More than 8 in 10 employed Americans are stressed out by at least one thing about their jobs. Although this statistic may surprise you, luckily there are many practices you can do to minimize or eliminate stress. For our cultural camaraderie program this past month, the Berbay team met with instructor Natalie Bell to discuss mindful wellness.
Bell encourages mindfulness and paying attention to the present moment. Many of us dwell on the past or concentrate on the future. By paying attention to the present, we can listen and engage better while balancing what is needed in the moment.
One lesson Bell taught us about was the STOP exercise, which stands for: Stop what you are doing. Take a few breaths. Observe what you’re feeling. Proceed with what you are doing. The STOP exercise is a quick and easy way for individuals to bring clarity and concentration to the projects they are working on and the people they are talking to.
Berbay Marketing & PR’s cultural camaraderie initiative was recently launched to promote the health and wellness of our employees as well as to encourage team building.
From drafting articles to updating websites to hosting webinars, marketing can seem like an overwhelming task. Particularly for professionals with billable hours, it’s easy to push these items to the back burner. With both current and future business equally important, how does one find the right balance? Time management is critical in ensuring that your current clients are taken care of, all while increasing your visibility to potential clients. Below are four tips to better marketing time management.
Just like you would a client meeting, schedule a meeting with marketing. Start by blocking off an hour, or even just 30 minutes per week to devote to marketing. You’ll be surprised at how much work you can get done if your sole focus is on finishing up that article or making connections on LinkedIn.
Set small goals each week versus large goals over six months. Try spending 15 minutes every Friday afternoon making LinkedIn connections or 30 minutes brainstorming webinar topics. By taking these baby steps you will begin seeing marketing momentum before you know it.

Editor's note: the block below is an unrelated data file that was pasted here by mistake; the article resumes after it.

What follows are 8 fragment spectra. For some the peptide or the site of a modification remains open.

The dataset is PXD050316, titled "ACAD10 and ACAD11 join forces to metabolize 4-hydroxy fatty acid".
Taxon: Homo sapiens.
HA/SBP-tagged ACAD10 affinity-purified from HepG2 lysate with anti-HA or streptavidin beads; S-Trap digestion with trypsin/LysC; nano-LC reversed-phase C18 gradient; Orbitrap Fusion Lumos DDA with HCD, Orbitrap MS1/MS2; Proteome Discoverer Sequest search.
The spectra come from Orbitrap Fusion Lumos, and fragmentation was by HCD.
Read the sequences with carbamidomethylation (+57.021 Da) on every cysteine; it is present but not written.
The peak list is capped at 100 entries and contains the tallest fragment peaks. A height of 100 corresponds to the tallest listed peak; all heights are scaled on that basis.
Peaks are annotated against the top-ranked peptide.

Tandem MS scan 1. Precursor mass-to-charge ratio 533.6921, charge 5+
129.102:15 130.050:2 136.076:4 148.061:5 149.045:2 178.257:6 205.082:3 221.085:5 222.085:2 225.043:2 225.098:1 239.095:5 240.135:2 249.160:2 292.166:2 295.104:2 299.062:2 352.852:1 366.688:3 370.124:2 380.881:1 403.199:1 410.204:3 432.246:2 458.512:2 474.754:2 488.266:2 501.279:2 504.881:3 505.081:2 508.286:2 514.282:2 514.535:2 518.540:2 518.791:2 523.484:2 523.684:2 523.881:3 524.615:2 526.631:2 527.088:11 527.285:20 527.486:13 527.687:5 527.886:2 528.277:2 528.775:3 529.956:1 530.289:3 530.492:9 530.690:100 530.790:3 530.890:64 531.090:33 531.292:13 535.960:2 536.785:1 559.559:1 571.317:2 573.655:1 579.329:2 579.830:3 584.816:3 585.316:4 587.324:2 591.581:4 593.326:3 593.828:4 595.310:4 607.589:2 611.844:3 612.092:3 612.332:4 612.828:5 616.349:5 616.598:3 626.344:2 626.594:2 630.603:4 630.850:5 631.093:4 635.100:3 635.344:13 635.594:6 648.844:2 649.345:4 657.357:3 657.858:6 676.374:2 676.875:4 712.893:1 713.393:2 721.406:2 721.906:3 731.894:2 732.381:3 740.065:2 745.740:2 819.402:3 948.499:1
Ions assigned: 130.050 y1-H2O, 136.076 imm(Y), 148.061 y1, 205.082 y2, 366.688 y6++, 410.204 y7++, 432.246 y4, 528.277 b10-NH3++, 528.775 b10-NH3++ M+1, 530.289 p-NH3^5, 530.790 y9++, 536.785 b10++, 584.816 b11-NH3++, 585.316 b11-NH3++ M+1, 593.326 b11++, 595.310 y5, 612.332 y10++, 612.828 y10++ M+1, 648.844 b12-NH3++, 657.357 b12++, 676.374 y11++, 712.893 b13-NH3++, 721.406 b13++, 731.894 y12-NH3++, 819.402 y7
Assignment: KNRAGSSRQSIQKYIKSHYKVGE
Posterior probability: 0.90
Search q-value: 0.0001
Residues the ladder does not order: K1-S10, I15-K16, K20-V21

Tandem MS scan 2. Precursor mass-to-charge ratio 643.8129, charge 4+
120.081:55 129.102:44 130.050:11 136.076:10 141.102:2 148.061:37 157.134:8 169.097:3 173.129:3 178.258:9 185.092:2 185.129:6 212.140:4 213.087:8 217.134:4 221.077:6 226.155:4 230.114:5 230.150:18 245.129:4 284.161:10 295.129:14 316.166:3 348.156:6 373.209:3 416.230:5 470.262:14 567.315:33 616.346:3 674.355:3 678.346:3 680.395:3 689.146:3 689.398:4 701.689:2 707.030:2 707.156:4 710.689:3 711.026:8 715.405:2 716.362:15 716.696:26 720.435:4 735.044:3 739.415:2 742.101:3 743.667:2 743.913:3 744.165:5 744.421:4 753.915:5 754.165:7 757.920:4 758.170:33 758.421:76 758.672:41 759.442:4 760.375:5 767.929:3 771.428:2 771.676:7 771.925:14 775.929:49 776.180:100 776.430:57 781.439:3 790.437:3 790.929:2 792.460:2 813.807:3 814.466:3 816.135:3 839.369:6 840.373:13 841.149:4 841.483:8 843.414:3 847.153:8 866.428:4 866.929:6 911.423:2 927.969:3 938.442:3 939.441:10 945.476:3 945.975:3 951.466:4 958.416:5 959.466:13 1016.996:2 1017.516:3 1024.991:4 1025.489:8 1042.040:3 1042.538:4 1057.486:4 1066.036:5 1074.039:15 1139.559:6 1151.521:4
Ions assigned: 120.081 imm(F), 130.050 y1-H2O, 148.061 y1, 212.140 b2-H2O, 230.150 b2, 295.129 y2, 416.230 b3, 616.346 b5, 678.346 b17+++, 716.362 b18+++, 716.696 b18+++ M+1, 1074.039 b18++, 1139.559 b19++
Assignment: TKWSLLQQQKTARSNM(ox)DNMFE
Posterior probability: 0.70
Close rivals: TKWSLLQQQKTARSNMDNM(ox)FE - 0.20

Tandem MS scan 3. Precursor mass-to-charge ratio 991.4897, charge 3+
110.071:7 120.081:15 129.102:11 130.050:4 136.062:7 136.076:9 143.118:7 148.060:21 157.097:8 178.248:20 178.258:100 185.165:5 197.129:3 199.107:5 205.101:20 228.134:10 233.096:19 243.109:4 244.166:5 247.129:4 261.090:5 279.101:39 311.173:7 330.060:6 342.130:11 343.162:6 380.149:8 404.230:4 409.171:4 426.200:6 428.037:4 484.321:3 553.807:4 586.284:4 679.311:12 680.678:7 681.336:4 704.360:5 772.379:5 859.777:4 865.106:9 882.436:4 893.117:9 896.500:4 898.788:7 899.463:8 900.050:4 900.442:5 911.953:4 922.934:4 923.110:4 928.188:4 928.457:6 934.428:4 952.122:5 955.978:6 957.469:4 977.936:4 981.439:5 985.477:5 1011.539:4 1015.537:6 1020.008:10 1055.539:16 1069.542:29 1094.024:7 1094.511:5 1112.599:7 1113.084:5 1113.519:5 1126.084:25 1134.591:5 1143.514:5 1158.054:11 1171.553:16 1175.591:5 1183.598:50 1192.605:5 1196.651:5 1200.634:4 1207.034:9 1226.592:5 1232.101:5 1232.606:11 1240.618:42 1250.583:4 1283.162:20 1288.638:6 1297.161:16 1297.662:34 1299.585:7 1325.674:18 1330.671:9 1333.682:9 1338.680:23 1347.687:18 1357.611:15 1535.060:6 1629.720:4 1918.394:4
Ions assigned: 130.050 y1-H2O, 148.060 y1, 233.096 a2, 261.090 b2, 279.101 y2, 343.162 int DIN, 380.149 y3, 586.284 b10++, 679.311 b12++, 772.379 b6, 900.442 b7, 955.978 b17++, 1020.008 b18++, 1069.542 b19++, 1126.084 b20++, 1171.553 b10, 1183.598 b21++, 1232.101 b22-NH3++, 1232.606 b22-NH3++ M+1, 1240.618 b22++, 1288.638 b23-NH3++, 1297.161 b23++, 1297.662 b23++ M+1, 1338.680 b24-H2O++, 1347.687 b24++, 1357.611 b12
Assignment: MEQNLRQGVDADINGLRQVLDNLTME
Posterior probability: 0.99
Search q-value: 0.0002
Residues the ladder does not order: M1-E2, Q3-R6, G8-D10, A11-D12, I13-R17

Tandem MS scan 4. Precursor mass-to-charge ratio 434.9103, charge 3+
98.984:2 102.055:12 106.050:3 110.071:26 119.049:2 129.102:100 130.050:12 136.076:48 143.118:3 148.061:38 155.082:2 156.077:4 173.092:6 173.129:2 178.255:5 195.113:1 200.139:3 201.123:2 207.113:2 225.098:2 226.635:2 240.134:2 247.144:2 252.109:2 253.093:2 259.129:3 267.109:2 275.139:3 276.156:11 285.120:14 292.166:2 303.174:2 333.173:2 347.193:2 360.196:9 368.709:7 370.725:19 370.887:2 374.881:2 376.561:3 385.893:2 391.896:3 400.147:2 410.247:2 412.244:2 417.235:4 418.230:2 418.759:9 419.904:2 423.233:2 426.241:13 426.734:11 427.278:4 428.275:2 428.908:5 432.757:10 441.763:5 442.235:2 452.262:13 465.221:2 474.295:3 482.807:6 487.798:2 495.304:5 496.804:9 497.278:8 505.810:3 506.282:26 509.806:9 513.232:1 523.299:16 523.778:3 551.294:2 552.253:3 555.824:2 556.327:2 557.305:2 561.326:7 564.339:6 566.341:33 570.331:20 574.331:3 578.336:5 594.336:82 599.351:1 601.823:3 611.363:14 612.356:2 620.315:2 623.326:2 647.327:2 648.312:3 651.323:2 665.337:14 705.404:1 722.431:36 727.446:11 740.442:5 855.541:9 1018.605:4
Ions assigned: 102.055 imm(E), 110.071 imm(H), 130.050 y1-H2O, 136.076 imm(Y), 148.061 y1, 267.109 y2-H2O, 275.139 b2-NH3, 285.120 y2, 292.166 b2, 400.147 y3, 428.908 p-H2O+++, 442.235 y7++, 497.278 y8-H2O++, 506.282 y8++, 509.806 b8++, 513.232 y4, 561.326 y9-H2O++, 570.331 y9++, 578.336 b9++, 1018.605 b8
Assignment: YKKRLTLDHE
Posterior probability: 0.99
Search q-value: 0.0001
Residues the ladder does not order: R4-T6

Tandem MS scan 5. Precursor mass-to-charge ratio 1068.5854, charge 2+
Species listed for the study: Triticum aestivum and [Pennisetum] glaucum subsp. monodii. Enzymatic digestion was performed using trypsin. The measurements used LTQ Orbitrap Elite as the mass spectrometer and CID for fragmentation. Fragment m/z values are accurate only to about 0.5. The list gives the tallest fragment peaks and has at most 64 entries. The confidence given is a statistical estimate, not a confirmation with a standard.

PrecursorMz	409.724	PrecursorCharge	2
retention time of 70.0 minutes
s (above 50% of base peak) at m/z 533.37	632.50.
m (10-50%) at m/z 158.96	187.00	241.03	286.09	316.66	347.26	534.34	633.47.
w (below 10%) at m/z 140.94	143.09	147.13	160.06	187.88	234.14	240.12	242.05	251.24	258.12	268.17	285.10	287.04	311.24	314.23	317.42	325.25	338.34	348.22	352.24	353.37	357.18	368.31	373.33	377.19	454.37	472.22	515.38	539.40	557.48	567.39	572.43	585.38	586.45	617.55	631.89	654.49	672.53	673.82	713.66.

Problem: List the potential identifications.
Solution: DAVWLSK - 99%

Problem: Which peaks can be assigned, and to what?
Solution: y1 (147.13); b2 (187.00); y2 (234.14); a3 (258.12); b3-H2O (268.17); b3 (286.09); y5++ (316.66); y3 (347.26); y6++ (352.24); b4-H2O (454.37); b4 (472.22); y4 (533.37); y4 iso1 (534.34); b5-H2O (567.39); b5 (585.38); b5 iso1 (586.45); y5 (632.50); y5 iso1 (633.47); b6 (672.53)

Once you see all pending marketing items written down on paper, identify those with a deadline and start with those. However, prioritization isn’t always about meeting deadlines; activities without a due date can be equally as important. For example, setting up a lunch meeting with the potential new client that you met at the conference last weekend.
Marketing doesn’t have to be a one-man show. If you’re having trouble finishing an article, ask a junior associate to help or seek out a freelancer. If you’re having difficulty scheduling marketing time, ask an assistant who is familiar with your schedule to move some things around on your calendar. Delegate some of the nitty gritty marketing work to others and focus your time on other high-level marketing items.
Building relationships and connections takes time. Many lawyers, CPAs and other professionals are unrealistic about how quickly they can win new or additional business from prospects. It’s really a step-by-step process and every communication with a prospect or client is a touch point to move that relationship along.
Sally J. Schmidt, in her article, “Building Relationships with Contacts,” shares some creative and valuable examples of creating relationships and winning business:
• When you meet someone who works at a company that could be a good source of business, set up a Google alert on that person as well as the company. That way, when something pops up about them, you have a good reason (and opportunity) to follow up with them.
• When a financial institution client has only used you and your firm for a one-off project, offer to provide some free services; for example, in-house training for loan officers or CLE for the legal department. This helps more people in the organization understand what you do; they see your expertise and as a result, they get to know you better. All good reasons for giving you more business.